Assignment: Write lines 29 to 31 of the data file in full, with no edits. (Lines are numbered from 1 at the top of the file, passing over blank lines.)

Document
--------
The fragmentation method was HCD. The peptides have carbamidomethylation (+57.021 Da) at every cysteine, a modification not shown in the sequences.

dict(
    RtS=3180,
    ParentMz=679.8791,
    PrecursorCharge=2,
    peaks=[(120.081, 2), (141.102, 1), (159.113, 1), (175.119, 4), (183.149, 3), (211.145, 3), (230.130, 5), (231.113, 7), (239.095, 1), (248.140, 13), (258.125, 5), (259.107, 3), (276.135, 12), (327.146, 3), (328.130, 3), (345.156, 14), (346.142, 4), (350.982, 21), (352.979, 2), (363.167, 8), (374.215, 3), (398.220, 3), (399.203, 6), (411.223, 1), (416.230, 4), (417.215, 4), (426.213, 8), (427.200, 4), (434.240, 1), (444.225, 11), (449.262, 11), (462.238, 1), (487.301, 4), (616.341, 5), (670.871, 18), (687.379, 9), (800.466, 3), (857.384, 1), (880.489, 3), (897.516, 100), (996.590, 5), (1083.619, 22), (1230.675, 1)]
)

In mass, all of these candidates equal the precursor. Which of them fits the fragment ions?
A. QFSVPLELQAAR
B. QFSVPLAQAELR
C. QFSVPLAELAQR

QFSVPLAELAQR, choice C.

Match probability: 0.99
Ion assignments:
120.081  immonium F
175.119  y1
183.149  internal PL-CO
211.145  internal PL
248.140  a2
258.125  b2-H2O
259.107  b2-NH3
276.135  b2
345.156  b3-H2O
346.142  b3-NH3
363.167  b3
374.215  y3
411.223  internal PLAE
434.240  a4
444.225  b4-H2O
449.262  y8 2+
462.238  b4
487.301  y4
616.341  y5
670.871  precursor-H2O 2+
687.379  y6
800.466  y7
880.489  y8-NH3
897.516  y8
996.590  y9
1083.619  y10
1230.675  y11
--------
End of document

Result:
444.225  b4-H2O
449.262  y8 2+
462.238  b4